For your link to "Riemannian iff second countable", if you go back to page 14 of the book you cited (Moment maps and Hamiltonian reduction), it seems that they only claim it for finite dimensional manifolds. Finite dimensional is used by noting that FD manifolds are locally Euclidean and hence locally compact. Thus if Hausdorff and second countable the manifold is paracompact (and then you can build partitions of unity and hence Riemannian metric). –  Willie Wong Sep 11 '12 at 10:36
Yes, I think that is probably a theorem of FD manifolds; however, one might still ask whether this particular example admits a Riemannian metric. My hunch is no (as Brett Parker suggested above) but I'm not sure how to show this rigorously. –  Benjamin Dickman Sep 11 '12 at 17:39
At least something seems to be wrong in [Abraham, Marsden, and Ratiu], for after the disputed theorem they claim in Corollary 6.5.13 (3rd edition, 2007 pdf-version): Paracompact (or second countable) Hausdorff manifolds modeled on separable real Hilbert spaces admit Riemannian metrics.'' This would make our $X$ a counter example to their theorem. However, they prove the corollary only in the paracompact case and $X$ is second countable but of course not paracompact. –  Wolfgang Loehr Sep 12 '12 at 23:00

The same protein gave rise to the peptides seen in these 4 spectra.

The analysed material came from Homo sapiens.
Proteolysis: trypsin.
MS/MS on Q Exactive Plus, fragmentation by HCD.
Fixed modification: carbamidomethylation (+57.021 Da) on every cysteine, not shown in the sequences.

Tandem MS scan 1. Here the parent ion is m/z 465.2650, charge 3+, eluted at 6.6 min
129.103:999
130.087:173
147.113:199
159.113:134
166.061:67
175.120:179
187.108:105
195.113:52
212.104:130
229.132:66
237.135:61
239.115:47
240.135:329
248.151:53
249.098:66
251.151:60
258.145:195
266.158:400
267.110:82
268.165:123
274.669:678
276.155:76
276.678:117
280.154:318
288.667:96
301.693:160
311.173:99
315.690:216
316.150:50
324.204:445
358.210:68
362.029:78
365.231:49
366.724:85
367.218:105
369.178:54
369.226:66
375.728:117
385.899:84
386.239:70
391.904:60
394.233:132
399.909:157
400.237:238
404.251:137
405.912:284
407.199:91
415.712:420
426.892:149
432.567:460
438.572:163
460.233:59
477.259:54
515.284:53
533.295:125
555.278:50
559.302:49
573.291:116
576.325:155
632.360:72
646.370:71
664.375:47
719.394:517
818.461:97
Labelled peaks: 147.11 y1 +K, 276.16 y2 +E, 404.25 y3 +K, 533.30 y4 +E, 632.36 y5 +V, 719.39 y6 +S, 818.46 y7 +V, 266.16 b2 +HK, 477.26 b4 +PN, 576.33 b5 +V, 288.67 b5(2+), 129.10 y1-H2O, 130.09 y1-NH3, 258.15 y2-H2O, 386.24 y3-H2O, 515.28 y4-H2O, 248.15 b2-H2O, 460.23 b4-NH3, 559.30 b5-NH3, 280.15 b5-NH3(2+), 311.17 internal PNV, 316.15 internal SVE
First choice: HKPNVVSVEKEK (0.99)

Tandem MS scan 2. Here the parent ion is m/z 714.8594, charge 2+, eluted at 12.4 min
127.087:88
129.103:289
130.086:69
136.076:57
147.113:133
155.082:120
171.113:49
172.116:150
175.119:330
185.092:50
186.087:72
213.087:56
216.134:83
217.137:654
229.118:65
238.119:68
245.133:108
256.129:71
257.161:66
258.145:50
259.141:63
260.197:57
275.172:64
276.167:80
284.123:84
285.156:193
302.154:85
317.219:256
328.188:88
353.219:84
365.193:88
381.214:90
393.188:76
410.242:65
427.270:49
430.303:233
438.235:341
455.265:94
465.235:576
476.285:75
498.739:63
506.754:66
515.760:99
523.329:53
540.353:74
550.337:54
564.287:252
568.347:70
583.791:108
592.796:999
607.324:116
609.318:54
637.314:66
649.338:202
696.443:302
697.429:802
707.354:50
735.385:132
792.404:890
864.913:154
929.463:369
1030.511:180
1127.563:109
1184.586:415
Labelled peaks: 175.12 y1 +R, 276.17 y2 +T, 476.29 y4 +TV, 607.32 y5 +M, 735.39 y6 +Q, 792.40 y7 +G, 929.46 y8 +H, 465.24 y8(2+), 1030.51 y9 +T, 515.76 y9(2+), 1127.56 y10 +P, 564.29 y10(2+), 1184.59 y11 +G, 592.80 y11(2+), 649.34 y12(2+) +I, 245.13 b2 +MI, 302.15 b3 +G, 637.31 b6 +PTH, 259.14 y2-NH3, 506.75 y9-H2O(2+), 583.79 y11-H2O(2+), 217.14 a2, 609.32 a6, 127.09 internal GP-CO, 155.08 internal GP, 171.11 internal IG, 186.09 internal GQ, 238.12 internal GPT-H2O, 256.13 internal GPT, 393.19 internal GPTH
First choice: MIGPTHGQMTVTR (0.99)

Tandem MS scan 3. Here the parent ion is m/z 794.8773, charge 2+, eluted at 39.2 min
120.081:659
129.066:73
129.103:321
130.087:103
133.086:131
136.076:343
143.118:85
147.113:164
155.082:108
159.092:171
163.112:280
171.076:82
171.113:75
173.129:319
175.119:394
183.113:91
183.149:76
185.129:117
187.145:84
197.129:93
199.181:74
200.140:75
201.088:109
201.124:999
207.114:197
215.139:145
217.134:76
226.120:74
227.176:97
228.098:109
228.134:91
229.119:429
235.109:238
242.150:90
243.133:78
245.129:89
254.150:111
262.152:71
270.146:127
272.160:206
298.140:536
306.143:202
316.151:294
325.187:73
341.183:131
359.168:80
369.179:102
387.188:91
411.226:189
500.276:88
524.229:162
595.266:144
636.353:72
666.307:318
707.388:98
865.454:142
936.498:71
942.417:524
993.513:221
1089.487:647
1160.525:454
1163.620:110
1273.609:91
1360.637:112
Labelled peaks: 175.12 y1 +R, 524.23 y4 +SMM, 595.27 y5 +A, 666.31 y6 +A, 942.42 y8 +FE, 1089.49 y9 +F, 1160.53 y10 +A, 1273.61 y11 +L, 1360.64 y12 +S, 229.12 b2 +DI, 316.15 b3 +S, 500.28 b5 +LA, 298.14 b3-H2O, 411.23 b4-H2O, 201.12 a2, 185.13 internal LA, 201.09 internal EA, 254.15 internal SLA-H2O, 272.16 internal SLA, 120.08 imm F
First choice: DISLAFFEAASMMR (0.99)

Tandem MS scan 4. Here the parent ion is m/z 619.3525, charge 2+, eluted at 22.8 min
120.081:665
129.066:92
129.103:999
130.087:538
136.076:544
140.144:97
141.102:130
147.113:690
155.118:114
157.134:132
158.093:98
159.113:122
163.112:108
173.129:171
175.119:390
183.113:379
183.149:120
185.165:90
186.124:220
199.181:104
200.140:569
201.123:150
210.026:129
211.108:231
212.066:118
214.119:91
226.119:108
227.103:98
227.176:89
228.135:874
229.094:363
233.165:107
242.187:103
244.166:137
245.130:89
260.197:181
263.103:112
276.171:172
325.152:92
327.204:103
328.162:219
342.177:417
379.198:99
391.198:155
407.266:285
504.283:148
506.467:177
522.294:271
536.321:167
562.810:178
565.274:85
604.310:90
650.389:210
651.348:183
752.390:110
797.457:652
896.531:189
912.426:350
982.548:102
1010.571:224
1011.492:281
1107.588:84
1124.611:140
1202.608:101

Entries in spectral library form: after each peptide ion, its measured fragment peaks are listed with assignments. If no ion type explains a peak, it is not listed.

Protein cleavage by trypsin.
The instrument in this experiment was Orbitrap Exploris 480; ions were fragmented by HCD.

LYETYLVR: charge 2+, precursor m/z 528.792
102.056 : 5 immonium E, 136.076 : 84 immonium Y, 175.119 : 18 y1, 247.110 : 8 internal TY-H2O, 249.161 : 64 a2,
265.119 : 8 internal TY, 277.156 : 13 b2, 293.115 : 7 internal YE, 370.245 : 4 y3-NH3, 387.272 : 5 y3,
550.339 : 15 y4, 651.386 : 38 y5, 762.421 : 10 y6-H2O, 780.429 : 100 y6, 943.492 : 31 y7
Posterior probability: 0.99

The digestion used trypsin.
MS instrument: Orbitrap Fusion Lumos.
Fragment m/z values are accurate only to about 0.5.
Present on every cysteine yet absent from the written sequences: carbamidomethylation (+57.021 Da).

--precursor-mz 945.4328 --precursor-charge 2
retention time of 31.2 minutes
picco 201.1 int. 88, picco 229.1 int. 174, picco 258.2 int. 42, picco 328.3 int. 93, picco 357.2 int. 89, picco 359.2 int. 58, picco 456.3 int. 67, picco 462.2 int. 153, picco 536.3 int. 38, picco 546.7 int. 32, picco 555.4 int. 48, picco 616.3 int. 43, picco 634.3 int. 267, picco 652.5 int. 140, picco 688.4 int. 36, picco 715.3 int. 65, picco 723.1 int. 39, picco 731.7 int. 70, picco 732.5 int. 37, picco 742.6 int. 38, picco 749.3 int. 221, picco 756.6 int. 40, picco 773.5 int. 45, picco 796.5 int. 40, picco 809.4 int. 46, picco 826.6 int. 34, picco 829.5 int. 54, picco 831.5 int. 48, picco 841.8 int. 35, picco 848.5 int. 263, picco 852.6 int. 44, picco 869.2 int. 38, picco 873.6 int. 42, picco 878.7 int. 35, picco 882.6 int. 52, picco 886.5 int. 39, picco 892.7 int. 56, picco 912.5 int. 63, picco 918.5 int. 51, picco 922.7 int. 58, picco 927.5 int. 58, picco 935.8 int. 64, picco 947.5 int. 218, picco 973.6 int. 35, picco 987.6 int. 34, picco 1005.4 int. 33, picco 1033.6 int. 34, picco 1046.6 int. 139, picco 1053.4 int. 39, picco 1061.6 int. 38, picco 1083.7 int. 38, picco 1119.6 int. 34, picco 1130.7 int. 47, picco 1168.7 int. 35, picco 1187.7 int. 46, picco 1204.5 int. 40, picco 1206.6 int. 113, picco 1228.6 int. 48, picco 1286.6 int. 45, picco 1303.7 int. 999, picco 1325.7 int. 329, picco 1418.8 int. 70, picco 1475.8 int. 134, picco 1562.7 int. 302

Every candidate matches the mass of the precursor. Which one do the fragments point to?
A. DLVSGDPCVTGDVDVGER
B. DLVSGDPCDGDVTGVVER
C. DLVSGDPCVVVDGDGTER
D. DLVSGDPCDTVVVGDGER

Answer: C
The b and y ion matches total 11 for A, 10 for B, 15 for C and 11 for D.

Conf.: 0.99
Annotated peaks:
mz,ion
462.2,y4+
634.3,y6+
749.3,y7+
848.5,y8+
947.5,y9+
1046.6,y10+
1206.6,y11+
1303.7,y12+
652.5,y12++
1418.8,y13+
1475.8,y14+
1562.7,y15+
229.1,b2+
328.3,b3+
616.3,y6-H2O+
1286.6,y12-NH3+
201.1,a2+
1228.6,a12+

I think where second-countable comes into play may be that a second-countable locally compact Hausdorff space is paracompact (Abraham, Marsden, Ratiu, 2nd Ed, Prop 5.5.5, or Kelley: locally compact Hausdorff implies regular; second-countable implies Lindelof; regular Lindelof implies paracompact (Exercise Y(a))). So maybe AMR just gave the proof for paracompact Hausdorff manifolds thinking that in the second-countable Hausdorff case you would have to assume local compactness (for example if the manifold is finite dimensional). Of course this doesn't help since $X$ is not paracompact. –  Jeff Rubin Sep 13 '12 at 19:36
Sub-question 2 is easy: $X$ is connected. Assume $A\subseteq X$ is open and closed. $Y\setminus \ker\lambda$ carries the topology inherited from $\ell^2$, hence is connected, hence we may assume w.l.o.g. that it is contained in $A$ (otherwise we take the complement of $A$). Now fix $y$ with $\lambda(y)=1$. For any $x\in\ker\lambda$, $x_n:=x+\frac1n y\in A$ and $x_n\to x$, hence $x\in A$ and $A=X$.